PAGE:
I think many people don’t realize quite how powerful alternative therapies can be. Most people are aware that massage can help relieve stiff and sore muscles and loosen up scar tissue, but it can also be a tremendous help with many other conditions, both physical and psychological.
We have talked about what massage is exactly earlier on this blog (in the Deep Tissue and Swedish Massage post), so I won’t go into it too much again, but in short, massage is the manual manipulation of the muscles and soft tissues of the body in order to soothe and heal. It can be done with a light touch, as in a relaxation massage, or one that works deeper, as in deep tissue massage.
|Meet Linda Gould|
Today’s case studies come from Linda Gould, founder and owner of Woofs & Hoofs Animal Massage in Helchteren, Belgium. Linda has been working with animals for 14 years, and does in-home massage visits, holds workshops for owners, and teaches professional level massage courses. I asked Linda how she got into animal massage, and she told me:
“My background in animal massage started when my 1½ year old, 12lb cat fell off my refrigerator and landed on one hind leg, breaking all 4 metatarsals (the long bones) in her foot. She was operated on and put into a cast for several weeks where she turned from the sweetest, most loving cat into an absolute tooth-and-fang demon that did not want to be touched anywhere because she was tense and in pain. I started looking for natural techniques to help ease her discomfort and help her healing and actually just stumbled across animal massage. Fourteen years later, a limping pet sheep who taught me a lot and horses/ponies/dogs mobbing me for their turn under my fingers and I’ve made my passion into my career.
I continue to learn and try new techniques and information out on a variety of animals and refine what works and what doesn’t into my own personal form of animal massage. I work with pretty much any type of animal and have even had the pleasure of working on a camel. How was it? Unexpectedly hairy!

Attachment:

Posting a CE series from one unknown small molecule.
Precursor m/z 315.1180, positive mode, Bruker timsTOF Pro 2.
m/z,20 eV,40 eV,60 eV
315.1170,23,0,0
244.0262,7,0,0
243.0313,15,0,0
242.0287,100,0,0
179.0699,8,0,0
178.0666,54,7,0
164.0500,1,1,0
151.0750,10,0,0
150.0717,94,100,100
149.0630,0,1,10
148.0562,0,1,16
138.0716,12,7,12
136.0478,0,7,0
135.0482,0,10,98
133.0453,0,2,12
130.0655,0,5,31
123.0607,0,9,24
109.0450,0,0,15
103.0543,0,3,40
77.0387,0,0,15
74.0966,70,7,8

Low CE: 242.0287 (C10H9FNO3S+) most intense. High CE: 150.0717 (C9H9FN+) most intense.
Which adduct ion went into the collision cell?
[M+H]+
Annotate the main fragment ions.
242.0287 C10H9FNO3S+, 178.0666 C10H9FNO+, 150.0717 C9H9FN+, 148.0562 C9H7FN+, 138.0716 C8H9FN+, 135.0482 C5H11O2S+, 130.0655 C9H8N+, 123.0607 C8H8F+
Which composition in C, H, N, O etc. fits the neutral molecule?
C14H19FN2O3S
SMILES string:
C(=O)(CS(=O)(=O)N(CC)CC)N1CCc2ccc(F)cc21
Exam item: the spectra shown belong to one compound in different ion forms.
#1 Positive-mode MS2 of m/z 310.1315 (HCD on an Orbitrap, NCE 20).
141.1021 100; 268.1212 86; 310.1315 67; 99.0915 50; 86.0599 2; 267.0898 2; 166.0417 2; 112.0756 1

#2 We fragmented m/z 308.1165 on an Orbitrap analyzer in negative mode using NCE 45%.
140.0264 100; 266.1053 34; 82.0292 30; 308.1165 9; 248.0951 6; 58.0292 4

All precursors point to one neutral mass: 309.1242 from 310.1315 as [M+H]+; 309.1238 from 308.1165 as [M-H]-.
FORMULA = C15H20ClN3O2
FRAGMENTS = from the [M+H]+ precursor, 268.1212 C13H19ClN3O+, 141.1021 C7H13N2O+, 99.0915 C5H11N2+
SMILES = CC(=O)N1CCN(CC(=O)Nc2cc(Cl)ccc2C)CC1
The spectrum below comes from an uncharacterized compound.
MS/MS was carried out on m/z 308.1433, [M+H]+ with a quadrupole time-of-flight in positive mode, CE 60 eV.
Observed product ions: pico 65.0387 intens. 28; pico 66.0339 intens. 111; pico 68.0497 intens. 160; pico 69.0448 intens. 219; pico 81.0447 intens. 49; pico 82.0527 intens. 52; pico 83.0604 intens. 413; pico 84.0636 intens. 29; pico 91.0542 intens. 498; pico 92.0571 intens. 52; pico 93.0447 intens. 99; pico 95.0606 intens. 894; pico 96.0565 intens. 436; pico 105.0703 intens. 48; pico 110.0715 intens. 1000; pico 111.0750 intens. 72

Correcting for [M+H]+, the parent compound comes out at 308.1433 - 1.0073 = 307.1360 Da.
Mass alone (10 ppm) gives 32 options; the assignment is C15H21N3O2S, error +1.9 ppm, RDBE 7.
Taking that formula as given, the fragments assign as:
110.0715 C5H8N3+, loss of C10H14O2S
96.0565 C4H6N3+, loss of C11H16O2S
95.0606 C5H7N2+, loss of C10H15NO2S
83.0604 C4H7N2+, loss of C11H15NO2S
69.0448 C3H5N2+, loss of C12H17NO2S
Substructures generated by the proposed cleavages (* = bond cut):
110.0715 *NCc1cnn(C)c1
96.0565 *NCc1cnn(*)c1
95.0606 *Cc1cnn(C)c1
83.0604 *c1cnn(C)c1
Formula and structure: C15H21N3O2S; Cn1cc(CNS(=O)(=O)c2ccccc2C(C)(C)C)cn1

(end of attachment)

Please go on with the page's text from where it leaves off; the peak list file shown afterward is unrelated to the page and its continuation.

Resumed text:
I now also offer and teach professional level courses both online and hands-on in Belgium through the Woofs & Hoofs School of Animal Massage for animal lovers like myself who want to relieve an animal’s discomfort, reduce its pain or speed its recovery after injury or surgery.”
Q: Is animal massage a well-known and generally accepted therapy in Belgium?
“Belgium is really quite progressive in their thinking and even homeopathy and craniosacral therapy for people are reimbursed by the insurance companies. There are homeopathic vets and vets that do acupuncture. They are just starting to recognize and accept animal massage so it is just a matter of time before it really catches on. That’s why I want to have a whole bunch of animal massage therapists trained and ready when it really gets going. When I started my business here, I’m pretty sure I was one of the first. I have since seen more and more animal massage therapists popping up and they even teach a very basic version of dog massage for pet owners in the government-subsidized evening schools. You do still get those people that think it is foofy spa treatment…until they see their own dog respond to it. Or when they see them cramp back up when the owner decides to stop getting their pet massaged. Then they call asking how soon you can come!”
Linda kindly sent two case studies: Jaco, the Samoyed, who basically got his life back thanks to massage, and Archie the PBGV, who suffers from epilepsy.
Q: Linda, Which acupressure points was it that helped prevent/stop Archie’s seizures?
The best points I have found to use on dogs with epilepsy are at the beginning and the end of the Governing Vessel – at the “split” in the upper lip and at a point between the anus and the root of the tail. It realigns the energy in that meridian and creates a feeling of calm. When you see the animal heading into a seizure, hold these points simultaneously for about 30 seconds or until you see the animal fully relax. The point on the lip is also used for animals in shock.
Q: What is it in the massage do you think that has helped reduce his seizures so dramatically?
I tell owners of dogs with epilepsy that I look at the brain really simply. Imagine, for example, that the brain can only process 5 messages at once (VERY simplified). So if a dog with epilepsy is, for example, hungry (message 1), is maybe a little excited because a ball is being thrown (visual stimulus = message 2) and the heart rate is up from chasing the ball so blood pressure needs some regulating (message 3), all is fine. The dog can continue to run and play and eat and nothing happens. As these stimuli go away, so do the messages the brain has to process. Now imagine that same dog in a slightly different situation. This time, he’s been chasing that ball so the neck muscles are a bit sore (message 1), the jaw is tight (message 2), he is still a bit hungry (message 3) and excited because it is almost dinner time (message 4) and now he has to pee (message 5). He is at his limit of 5 messages at a time. Add one more message (a cat runs by or a sudden noise catches his attention) and boom! a seizure is triggered. With massage, I remove the messages coming in about sore places and tight areas so there is more room for the brain to focus on other things and the dog doesn’t hit its “limit” as soon or as often. Most owners understand this simple example.
I would like to say a big THANK YOU to Linda for sharing all this educational and inspirational information with us!